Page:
Red Tide Paralyzes Pelicans

Posted on Friday 29 December 2006

The Conservancy of Southwest Florida has reported they are getting several pelicans a day who have been paralyzed by red tide. They are so parlayzed they can’t stand, swallow or even blink. Several have died from this of course. Of the pelicans Conservancy officials treat, about 80-percent survive - but only with weeks of fluids, food, and a lot of care.

Most of the pelicans are coming in from the Naples Pier area.

I’ll have more on this story as soon as the Conservancy gets back to me.

If you see a sick pelican, Fitzgerald says the best thing to do is to trap it with a bin or a garbage can and bring it to the Conservancy’s rehab center.
Because there are so many sick pelicans, there is not enough staff to go around and pick them up.

UPDATE:
I heard back form the Conservancy of Southwest Florida already,while they weren’t able to answer my specific questions yet because the people in the know are busy saving some pelicans, there were able to give me some interesting info:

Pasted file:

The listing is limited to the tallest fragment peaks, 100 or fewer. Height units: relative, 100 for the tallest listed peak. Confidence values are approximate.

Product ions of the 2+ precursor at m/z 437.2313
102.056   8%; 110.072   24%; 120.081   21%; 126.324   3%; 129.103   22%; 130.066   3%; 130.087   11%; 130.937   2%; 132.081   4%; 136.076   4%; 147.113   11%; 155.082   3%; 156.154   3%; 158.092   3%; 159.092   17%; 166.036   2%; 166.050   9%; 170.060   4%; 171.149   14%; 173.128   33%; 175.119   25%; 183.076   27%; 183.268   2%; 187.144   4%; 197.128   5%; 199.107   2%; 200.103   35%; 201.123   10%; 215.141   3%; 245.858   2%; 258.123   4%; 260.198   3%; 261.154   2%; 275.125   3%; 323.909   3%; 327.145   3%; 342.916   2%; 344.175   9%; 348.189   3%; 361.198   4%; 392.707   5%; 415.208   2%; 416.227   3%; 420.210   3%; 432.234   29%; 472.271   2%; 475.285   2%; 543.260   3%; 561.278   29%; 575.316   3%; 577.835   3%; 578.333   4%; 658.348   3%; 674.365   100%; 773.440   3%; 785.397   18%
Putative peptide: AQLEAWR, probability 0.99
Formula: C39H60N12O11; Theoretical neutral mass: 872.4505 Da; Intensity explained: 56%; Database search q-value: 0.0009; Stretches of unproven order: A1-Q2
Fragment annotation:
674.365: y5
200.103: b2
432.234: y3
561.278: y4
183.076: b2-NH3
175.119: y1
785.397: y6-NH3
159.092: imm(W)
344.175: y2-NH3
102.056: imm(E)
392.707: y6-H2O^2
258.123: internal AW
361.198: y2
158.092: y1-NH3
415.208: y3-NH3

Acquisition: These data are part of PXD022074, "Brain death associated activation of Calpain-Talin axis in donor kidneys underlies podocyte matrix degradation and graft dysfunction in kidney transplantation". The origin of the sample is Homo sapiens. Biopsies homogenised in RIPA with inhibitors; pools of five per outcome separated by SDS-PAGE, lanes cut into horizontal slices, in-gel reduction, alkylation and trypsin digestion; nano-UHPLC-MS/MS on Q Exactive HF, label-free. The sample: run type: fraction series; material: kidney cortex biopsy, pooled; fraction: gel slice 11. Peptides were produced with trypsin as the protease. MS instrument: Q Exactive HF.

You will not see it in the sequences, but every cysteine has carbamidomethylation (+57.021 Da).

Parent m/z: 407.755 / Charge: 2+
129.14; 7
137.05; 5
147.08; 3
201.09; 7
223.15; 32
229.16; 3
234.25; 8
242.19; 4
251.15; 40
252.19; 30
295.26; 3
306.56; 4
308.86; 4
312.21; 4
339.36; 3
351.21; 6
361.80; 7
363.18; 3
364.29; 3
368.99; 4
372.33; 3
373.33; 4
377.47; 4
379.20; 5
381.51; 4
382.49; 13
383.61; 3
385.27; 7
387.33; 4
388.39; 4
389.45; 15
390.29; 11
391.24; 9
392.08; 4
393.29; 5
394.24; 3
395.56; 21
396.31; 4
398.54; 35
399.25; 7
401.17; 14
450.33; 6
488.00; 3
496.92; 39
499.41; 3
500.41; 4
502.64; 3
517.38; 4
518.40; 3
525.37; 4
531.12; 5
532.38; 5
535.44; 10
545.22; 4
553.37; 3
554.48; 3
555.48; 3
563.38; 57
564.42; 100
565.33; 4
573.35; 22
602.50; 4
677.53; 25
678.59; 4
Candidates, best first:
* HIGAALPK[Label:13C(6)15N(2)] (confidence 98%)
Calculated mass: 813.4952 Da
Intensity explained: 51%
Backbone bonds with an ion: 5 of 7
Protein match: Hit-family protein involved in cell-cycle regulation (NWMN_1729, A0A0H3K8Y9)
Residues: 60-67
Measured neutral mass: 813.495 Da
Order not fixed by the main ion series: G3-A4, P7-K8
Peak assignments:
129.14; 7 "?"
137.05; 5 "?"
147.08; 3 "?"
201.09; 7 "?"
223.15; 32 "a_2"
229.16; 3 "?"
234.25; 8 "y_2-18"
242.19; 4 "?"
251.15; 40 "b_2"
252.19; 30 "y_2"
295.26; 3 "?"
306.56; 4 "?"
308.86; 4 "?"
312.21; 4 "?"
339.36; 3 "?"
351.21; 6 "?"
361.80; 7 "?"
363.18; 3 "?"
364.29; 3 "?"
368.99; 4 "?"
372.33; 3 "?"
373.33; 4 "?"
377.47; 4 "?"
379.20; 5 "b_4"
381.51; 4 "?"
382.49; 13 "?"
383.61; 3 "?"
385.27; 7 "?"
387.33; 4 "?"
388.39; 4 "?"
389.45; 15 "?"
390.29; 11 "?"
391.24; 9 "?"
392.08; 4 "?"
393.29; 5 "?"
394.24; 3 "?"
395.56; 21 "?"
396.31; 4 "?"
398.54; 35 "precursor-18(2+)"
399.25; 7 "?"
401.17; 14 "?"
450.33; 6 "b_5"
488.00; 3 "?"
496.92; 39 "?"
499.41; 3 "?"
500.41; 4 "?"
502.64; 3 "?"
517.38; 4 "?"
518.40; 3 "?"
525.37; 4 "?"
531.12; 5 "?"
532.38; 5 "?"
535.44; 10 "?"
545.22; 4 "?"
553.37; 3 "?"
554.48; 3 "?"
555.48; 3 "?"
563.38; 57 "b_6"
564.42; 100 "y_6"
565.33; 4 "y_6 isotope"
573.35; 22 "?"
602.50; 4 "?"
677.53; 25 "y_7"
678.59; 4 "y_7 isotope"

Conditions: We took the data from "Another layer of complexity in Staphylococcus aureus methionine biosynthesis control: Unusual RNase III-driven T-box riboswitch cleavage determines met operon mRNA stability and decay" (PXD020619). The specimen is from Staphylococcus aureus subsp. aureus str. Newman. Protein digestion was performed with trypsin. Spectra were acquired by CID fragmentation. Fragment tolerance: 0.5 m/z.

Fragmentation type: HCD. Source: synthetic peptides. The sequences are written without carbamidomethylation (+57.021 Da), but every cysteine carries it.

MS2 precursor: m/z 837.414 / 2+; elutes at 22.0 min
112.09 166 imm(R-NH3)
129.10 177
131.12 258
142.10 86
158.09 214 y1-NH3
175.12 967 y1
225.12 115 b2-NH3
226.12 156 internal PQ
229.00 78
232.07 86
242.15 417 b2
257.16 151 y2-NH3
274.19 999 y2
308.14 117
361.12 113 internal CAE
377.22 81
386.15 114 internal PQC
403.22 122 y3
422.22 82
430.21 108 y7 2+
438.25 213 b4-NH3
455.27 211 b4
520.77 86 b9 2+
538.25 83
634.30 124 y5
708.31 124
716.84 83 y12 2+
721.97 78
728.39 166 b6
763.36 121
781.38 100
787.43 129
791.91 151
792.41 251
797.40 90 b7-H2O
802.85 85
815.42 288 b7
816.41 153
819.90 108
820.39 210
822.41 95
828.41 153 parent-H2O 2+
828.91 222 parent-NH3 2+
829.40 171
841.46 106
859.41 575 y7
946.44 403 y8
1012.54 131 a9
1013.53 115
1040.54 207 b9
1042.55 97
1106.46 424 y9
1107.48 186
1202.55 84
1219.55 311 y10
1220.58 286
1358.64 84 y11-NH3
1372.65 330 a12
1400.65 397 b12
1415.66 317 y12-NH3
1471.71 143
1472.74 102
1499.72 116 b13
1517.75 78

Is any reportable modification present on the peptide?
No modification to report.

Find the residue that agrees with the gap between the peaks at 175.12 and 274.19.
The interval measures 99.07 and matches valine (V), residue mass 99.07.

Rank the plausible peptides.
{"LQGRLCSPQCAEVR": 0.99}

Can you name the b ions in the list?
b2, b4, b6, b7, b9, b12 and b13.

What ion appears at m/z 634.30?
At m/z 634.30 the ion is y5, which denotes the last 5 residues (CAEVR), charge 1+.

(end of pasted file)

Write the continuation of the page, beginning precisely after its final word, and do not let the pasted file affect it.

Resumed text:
• There’s been a 250% Increase in Pelicans Admitted to the Conservancy of Southwest Florida Wildlife Rehabilitation Center Since November (60 vs. 17 in 2005)
  • Red tide appears to be the main culprit. Joanna Fitzgerald Vaught explains, “They’re very weak, they’re disoriented, they’re wobbly - it’s almost like they’re drunk, They’re so paralyzed they can’t even blink, so even their eyes are stuck open. On December 17, we had 5 pelicans come in from the Naples pier and all 5 of them died.”
  • Fishing line and fishing hook injuries caused by careless line casting is also a major factor
  • We (The Conservancy of Southwest Florida) have 35 pelicans at WRC right now and released 9 today (12/29).
  • 60% of all pelican patients this year have come in since November. Last year only 12% of our pelican patients came in Nov. - December
  • They’re still receiving 2 per day on the average and are having a 70-80% success rate in releasing them. Joanna Fitzgerald Vaught explains, “Once they’re released back into the wild, there is no guarantee they won’t be poisoned by red tide all over again.”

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